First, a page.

India Bhutan Bilateral Trade Agreement

During this period, India`s economic, military and development assistance was significantly strengthened for Bhutan, which also launched a modernization programme to strengthen its security. While India has repeatedly reaffirmed its military support for Bhutan, it has expressed concern about India`s ability to protect Bhutan from China while fighting a two-pround upon two-pros war with Pakistan. [9] Despite good relations, India and Bhutan did not complete a detailed demarcation of borders until 1973-1984. [9] Discussions on the delimitation of borders with India have generally resolved differences of opinion, with the exception of several small areas, including the central area between Sarpang and Geylegphug and the eastern border with the Indian state of Arunachal Pradesh. [9] Bilateral relations between the Himalayan Kingdom of Bhutan and the Republic of India have traditionally been close and the two countries have a "special relationship" that makes Bhutan a protected state, but not a protectorate of India. [3] India remains influential in Bhutan`s foreign policy, defence and trade. In 2012/2013, India`s budget assistance to the kingdom amounted to $600 million (approximately $30 billion). It has steadily increased over the years, reaching $985 million (61.60 billion EUROS) in 2015/16, making Bhutan the largest recipient of India`s foreign aid. During his visit to New Delhi in August 2013, Bhutan`s Prime Minister Tshering Tobgay requested an additional $54 billion ($819 million, exchange rate) aid plan for India at the time of the signing of the agreement.

Five-sixths of this amount (45 billion INR) is planned for Bhutan`s 11th five-year plan. This amounts to 4 billion INR for future projects during the period covered by the plan. The remaining INR$5 billion was part of Bhutan`s economic recovery plan. India operates 3 1,416 MW hydroelectric projects in Bhutan and another 3 out of 2,129 MW are under construction. [4] On his first foreign visit to India in November 2018, Bhutan`s third Prime Minister Lotay Tshering secured an aid package of about $45 billion (about $635 million) for the 12th Five-Year Plan. During that meeting, the tariff for the Mangdechhu hydroelectric power plant was also discussed, where Lotay Tshering attempted to raise the rate to 4.27 nudes, but it ended instead towards the Indian government`s negotiating price of Nu.4.1. The revised installation rate was then paid bare.4.12. The Bhutanese government has also received $4 billion to facilitate trade and strengthen economic ties. [5] On 8 August 1949, Bhutan and India signed the Treaty of Friendship in which they called for peace between the two nations and non-interference in the internal affairs of the other. [9] However, Bhutan agreed to let India "conduct" its foreign policy and the two nations would work closely together on foreign and defence policy issues.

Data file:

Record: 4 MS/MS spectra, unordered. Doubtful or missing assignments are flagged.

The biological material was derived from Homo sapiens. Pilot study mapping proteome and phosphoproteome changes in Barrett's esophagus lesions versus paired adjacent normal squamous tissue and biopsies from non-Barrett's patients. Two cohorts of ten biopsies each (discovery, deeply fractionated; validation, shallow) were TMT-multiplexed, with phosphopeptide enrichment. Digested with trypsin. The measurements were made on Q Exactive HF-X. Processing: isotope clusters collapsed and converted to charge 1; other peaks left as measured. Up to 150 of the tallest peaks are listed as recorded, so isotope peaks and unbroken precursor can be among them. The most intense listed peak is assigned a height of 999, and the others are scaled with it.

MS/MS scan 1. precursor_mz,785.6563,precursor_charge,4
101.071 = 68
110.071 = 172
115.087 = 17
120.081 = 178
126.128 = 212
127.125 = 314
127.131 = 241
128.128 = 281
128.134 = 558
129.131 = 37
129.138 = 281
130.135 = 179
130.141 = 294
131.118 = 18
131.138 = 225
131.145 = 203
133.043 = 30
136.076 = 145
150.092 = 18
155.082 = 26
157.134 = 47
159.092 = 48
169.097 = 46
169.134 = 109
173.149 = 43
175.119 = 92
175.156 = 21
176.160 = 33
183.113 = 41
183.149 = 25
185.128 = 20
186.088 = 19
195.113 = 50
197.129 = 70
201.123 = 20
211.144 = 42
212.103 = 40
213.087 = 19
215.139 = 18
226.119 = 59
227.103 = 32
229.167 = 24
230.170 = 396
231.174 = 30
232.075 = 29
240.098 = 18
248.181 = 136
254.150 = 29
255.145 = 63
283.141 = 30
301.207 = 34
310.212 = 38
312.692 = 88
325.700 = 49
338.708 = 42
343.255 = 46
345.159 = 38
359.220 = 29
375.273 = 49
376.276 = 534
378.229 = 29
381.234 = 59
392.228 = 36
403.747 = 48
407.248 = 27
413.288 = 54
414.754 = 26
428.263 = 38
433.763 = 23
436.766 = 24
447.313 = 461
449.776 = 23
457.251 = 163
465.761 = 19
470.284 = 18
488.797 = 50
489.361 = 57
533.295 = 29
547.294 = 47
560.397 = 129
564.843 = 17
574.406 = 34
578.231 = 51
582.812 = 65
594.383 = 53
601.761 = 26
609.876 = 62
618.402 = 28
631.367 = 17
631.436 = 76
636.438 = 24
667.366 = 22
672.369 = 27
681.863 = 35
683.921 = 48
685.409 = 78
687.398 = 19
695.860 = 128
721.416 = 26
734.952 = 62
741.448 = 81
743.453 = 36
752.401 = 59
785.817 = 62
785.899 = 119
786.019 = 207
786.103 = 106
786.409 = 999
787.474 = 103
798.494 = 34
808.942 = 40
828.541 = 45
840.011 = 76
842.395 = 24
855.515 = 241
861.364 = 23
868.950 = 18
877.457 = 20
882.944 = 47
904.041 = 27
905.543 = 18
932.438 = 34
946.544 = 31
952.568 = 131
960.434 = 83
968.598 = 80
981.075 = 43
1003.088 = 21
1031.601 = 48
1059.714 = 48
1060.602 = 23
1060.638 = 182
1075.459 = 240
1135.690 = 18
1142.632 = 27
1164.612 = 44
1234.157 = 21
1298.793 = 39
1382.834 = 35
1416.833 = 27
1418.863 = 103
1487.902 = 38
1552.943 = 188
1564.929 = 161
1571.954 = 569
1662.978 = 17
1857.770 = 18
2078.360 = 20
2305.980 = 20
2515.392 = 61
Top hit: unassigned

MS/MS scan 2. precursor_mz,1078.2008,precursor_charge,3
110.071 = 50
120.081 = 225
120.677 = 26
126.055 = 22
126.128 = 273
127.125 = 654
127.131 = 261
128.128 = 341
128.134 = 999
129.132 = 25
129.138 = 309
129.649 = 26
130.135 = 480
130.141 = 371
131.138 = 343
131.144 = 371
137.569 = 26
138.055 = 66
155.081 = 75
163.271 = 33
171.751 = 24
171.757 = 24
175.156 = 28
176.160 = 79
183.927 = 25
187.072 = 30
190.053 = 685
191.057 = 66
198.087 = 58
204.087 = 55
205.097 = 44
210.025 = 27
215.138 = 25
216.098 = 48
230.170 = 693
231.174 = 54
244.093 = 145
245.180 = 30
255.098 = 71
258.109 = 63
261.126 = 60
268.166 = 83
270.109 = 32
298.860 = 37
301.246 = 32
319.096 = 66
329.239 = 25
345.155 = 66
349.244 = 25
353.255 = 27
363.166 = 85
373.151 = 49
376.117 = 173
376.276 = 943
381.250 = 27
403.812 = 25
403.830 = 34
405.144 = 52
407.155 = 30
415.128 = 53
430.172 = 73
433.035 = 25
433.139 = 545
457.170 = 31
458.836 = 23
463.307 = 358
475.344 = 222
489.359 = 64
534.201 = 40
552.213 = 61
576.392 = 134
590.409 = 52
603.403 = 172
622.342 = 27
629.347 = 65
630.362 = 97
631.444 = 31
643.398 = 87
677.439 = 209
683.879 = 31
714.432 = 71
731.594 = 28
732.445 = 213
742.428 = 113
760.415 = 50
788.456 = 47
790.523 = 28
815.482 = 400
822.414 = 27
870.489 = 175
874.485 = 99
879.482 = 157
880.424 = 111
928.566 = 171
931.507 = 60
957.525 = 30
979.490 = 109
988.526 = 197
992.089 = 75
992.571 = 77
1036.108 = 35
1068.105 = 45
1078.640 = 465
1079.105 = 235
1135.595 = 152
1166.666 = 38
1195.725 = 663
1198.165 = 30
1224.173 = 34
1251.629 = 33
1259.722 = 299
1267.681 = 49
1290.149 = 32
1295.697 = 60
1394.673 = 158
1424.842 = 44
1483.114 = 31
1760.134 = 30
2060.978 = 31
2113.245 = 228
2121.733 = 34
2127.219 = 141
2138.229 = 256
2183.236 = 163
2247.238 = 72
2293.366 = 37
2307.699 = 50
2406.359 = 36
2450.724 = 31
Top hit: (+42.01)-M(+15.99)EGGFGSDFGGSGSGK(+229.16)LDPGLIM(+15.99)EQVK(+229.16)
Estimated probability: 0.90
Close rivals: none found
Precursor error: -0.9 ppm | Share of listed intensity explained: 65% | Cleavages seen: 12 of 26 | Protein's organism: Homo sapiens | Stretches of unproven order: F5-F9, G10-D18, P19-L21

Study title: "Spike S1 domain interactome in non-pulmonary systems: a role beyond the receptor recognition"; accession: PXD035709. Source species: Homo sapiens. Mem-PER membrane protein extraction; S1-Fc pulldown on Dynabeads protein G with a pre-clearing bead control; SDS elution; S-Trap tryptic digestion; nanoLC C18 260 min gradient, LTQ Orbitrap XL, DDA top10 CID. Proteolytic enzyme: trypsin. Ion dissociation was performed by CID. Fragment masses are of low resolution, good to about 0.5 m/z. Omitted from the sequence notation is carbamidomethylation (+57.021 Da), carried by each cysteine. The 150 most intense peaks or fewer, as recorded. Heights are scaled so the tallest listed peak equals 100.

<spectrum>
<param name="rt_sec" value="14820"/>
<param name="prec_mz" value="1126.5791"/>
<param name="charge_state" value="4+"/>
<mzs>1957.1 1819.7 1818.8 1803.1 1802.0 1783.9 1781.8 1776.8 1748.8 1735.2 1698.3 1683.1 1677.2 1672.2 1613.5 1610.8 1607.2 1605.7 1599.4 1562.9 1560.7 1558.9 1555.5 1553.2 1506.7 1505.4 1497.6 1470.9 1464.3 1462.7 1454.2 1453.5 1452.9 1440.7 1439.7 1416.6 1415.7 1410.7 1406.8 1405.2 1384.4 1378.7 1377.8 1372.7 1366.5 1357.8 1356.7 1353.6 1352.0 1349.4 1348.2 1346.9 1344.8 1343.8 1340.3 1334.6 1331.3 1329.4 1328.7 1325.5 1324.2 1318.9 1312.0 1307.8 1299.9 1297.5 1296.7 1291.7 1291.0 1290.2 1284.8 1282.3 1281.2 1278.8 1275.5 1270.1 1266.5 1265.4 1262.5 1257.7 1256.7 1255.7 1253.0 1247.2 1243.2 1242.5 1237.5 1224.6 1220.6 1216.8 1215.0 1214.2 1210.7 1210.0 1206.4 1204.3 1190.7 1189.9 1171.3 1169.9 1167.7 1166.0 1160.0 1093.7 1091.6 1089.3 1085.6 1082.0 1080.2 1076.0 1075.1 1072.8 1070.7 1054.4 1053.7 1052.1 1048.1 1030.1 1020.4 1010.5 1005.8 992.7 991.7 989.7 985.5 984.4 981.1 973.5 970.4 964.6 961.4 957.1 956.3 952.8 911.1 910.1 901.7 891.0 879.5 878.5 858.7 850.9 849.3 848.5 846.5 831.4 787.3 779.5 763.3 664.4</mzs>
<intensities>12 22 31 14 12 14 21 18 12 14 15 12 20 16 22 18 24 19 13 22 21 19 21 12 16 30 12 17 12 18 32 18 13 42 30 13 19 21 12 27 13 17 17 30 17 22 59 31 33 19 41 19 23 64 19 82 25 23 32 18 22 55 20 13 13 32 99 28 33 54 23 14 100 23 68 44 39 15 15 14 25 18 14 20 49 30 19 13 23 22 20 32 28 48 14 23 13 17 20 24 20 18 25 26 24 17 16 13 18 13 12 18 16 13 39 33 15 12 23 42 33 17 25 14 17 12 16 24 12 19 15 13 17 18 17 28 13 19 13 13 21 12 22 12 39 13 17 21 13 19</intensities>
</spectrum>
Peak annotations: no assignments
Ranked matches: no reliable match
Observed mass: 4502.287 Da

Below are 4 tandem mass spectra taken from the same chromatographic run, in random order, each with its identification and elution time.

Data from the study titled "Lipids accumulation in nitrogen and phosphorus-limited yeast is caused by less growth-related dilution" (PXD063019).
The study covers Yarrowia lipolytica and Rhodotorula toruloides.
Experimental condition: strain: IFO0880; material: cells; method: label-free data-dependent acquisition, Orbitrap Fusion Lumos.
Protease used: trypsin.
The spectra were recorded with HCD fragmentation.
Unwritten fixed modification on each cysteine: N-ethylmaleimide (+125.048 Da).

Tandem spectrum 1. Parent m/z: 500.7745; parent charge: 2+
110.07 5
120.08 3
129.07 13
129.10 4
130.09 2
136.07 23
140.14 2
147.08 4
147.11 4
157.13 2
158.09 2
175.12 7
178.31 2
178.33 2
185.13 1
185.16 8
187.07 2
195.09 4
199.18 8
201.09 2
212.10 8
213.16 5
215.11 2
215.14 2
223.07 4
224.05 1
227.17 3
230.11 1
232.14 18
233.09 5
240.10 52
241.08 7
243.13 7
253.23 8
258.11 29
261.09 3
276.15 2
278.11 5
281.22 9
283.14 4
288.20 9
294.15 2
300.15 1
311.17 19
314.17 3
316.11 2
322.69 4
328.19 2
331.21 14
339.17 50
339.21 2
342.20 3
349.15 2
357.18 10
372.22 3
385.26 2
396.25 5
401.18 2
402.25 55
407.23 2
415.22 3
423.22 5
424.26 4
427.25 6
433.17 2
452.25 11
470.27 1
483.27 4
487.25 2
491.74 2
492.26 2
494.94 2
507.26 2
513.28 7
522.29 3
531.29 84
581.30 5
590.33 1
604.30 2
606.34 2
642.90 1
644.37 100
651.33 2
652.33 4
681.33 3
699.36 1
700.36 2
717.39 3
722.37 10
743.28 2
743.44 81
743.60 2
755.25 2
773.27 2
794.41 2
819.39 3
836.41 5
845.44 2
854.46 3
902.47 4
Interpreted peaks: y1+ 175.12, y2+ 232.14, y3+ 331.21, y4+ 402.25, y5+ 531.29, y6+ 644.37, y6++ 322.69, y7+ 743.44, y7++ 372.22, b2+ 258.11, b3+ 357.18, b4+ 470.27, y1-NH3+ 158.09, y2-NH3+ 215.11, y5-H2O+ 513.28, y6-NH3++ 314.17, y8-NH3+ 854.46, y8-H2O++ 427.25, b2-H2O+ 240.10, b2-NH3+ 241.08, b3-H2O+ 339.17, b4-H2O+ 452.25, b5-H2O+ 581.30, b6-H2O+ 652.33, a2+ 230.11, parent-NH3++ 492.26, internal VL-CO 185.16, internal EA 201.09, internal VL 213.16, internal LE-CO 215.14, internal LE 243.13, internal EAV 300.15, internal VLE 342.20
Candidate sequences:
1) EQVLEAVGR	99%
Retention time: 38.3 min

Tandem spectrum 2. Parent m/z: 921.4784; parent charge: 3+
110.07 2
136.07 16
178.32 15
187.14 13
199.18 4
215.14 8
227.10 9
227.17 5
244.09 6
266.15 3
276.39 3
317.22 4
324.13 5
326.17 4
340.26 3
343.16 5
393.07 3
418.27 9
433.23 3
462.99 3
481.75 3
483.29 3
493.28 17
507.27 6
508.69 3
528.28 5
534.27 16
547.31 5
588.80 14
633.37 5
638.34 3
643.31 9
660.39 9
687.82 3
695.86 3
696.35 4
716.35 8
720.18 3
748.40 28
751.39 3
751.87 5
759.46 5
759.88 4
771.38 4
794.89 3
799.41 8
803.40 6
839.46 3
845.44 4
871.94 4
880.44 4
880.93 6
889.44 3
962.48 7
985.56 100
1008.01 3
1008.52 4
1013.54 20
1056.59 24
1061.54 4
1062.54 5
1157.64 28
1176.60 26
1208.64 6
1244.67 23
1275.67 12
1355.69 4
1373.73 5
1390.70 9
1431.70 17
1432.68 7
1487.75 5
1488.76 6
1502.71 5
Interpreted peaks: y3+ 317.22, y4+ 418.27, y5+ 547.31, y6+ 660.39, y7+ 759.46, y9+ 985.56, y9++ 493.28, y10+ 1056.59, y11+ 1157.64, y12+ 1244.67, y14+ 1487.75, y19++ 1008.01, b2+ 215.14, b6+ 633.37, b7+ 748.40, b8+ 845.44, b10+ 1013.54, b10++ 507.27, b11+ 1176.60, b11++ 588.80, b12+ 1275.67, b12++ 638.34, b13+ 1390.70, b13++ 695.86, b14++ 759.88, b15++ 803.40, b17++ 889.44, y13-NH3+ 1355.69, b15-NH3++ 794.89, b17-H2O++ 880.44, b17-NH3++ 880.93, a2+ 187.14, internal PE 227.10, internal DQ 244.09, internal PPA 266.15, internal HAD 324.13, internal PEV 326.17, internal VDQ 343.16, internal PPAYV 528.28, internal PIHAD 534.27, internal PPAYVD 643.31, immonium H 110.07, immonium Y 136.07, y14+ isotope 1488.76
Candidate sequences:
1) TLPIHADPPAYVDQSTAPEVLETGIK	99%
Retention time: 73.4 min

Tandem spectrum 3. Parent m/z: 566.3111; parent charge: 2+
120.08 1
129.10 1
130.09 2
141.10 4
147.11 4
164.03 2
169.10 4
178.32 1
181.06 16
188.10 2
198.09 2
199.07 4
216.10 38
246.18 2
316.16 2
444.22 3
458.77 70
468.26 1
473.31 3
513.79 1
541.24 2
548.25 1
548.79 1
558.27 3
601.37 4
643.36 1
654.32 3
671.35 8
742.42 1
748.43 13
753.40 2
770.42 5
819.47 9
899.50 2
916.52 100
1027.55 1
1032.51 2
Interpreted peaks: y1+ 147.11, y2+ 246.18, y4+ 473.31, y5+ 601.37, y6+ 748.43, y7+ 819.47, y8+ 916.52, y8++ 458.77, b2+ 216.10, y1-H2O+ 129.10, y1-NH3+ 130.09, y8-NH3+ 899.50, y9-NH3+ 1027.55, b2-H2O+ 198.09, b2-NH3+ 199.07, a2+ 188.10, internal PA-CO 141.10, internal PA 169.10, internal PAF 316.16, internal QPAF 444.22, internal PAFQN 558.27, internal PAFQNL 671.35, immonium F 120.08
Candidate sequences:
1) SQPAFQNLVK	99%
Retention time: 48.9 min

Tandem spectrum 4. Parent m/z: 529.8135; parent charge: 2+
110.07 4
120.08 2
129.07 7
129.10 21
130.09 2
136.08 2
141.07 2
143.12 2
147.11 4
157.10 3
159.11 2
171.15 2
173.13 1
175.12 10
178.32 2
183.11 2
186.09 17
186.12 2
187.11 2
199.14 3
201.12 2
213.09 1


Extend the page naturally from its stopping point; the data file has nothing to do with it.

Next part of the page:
The treaty also introduced free trade and extradition protocols. [9] Scholars consider the effect of the treaty by making Bhutan a protected state, but not a protectorate, because Bhutan still has the power to conduct its own foreign policy. [3] [10] Bilateral trade is conducted in Indian ruupies, which are entirely by ngultrum. Although Bhutan has a negative trade balance with India, the balance of payments with India ended last year with a surplus. A few years ago, a shortage of rupees led to a sharp condensation of imports. However, the medium-term outlook is good, as hydel capacity is expected to increase from 1600 MW currently to nearly 5000 MW over the next five years. More than 90% of the electricity generated is exported to India. The Indian government has been linked to the planned development of Bhutan since the beginning of the planned development, when the first five-year plan was launched in 1961, and remains our main development partner. Mutually beneficial economic relations have been at the heart of Bhutan`s and India`s relations.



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